Going Under

Watching it spin above my head, the massive woven fan filled the entire ceiling and was spinning my worry-ridden mind into a trance. My panic attacks had increased in frequency and I was beginning to avoid life again.

Except being around my dad was a sort of buffer, being the only one I knew who knew what it was like to feel paralyzing terror all of the sudden for no apparent reason. Instead of reacting to my panic, he had a way of calming my inconsolable mind.

So it was here sitting in this booth seat, in a steakhouse the next town over from my hometown, that the end of March in 2009 found me. It was my dad and step-mom's anniversary and since I was the only kid at home they'd asked if I wanted to crash their anniversary dinner, which I'd gladly agreed to.

They were laughing, dad was telling a joke. Having ordered a beer with his steak, it was the first time I'd seen him smile, a real smile, in a long while. His forehead had remained, in recent days, in a constant state of tensed. He was worried about his dad. But right then, in that moment, he was letting go for just a bit.

I smiled. Dad's a lighthearted person by nature, and it'd been too long since I'd heard him telling a joke.

I was still staring up at the fan and smiling when I heard my dad's cell phone ring.

"It's Momma," He said as he flipped it open.

I snapped my head back down to look at him so fast, it hurt. There was a long moment of silence, and my dad's face took on the same look he'd been wearing for so many months now. And it slowly morphed into what looked like anger.

"Momma, is someone holding pressure?"

My heart sank to my knees. I hadn't stopped by my grandparents house today, like I'd been doing everyday, because I'd come to dinner with my parents after school instead.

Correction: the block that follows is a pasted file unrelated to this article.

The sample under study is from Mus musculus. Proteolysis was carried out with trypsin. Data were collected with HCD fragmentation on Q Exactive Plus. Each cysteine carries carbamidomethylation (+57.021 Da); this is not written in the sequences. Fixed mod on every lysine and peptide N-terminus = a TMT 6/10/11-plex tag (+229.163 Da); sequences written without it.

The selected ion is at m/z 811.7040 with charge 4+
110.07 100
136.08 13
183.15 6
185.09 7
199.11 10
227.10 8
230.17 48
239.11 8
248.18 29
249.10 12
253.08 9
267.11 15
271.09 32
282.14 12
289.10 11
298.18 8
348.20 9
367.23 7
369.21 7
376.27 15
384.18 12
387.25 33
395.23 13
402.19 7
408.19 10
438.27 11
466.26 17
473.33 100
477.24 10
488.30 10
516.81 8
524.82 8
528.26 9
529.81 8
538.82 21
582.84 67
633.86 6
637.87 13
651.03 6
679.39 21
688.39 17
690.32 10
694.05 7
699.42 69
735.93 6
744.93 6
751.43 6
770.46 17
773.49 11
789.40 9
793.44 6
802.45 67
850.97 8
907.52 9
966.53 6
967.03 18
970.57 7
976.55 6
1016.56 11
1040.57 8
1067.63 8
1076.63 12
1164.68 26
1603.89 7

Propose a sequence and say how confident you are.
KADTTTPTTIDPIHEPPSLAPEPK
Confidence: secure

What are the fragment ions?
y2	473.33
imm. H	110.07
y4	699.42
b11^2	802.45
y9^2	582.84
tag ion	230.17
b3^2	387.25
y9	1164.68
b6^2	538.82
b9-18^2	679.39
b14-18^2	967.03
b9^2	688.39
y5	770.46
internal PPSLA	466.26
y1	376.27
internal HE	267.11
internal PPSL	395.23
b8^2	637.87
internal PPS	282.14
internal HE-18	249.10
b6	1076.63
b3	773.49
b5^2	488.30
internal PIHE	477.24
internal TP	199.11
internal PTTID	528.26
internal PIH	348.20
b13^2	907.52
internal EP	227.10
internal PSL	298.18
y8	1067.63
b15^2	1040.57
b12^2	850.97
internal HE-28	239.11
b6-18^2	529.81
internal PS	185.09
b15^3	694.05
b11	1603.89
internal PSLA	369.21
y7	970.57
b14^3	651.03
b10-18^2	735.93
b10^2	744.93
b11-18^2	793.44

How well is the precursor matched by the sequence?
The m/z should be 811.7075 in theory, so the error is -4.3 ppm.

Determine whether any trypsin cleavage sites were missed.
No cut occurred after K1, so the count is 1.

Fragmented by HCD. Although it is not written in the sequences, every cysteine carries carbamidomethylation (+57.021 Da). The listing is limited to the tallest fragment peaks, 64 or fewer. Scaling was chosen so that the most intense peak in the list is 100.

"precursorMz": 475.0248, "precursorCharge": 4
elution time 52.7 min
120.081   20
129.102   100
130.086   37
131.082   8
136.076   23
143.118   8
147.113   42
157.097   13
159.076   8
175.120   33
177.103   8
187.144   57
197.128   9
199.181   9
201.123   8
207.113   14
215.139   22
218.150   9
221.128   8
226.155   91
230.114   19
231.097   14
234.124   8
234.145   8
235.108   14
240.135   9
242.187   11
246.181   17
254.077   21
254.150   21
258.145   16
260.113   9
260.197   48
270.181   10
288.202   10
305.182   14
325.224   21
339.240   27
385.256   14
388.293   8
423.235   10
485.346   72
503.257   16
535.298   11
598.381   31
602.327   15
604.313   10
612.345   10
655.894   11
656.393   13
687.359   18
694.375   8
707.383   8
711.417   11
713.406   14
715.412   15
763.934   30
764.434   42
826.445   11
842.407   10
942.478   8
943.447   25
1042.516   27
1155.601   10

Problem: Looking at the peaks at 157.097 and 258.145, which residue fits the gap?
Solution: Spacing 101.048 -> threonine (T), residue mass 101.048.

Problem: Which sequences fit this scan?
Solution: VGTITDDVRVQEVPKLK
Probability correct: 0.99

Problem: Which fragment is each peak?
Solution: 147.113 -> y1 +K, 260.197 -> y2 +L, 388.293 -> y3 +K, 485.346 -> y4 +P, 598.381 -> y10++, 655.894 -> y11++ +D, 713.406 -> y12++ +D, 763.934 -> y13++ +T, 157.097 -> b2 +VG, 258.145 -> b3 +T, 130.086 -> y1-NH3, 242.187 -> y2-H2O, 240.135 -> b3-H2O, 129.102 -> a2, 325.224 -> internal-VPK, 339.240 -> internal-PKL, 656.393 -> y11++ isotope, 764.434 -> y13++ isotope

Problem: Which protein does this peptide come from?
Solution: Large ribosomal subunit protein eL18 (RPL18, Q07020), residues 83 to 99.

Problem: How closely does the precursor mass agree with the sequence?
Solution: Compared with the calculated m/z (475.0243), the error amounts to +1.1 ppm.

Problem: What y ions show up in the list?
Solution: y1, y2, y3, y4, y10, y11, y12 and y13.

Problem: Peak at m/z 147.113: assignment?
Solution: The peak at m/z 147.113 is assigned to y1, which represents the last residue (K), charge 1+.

Silence. I looked at Marcia. She looked like she was in pain.

"Okay, the ambulance is on the way from Redmond?"

The waitress stopped by the table to check on us. Marcia asked for the check and asked her to hurry very fast, please. And quickly dug a credit card out of her purse.

"We're on our way, Momma. Keep holding constant pressure, don't let up, not even for a second," and with that dad snapped his phone shut.

Marcia looked at my dad waiting for him to say something. He took a long gulp of water and after he swallowed said, "He's hemorrhaging again. Can't get it to stop. Marcia, you're gonna have to drive. You drive as fast as you can. I don't care about the speed limit." The way he said it would have had someone from the outside looking in thinking he was calm.

But it sounded like he was going to break some teeth on the ice he was chewing and his leg was jumping up and down, shaking the entire table as we waited what felt like forever for the waitress to come back with the check. In all reality, it was probably two minutes. Still the longest two minutes of my life.

My heart was pounding hard and my chest was constricting, the beginning of a panic attack. As dad signed the check without ever looking at it, I started shaking. Then, he was out his seat and hauling ass for the door. To catch up to him, Marcia and I nearly had to run.

Marcia is a pedal-to-the-metal kind of driver on any regular day, so she was driving way over the speed limit by the time we hit the highway.

Gripping the door handle like it was a lifeline, Dad wasn't satisfied, "Go faster, Marcia."

"Dave, I'm already doing 20 over the limit!"

"Speed up." He wasn't asking.

Had my dad not had any beer in his system, I wondered just how fast this car would be going. But he didn't look like a man fit to drive, and the beer had nothing to do with it. Here I was in the back seat trying my hardest not to lose the very delicate hold I had on my panic attack and my barely contained hyperventilation, while my dad was in the front seat struggling with his own.

Few moments in my life have etched a permanent spot in my memory like watching my parents lose their parents; wondering all the while, when the time came, could I survive the same? But my dad was the only thing helping me hold it together these days, and the thought terrified me.

Eying the speedometer, my dad was directing Marcia to pass cars and run red lights.

He was scared, but it was more than that. He looked like a man about to drown. But he wasn't flailing his arms and screaming for help. He knew he couldn't be saved. He was just gulping down a few last breaths before that inevitable tide sucked him under.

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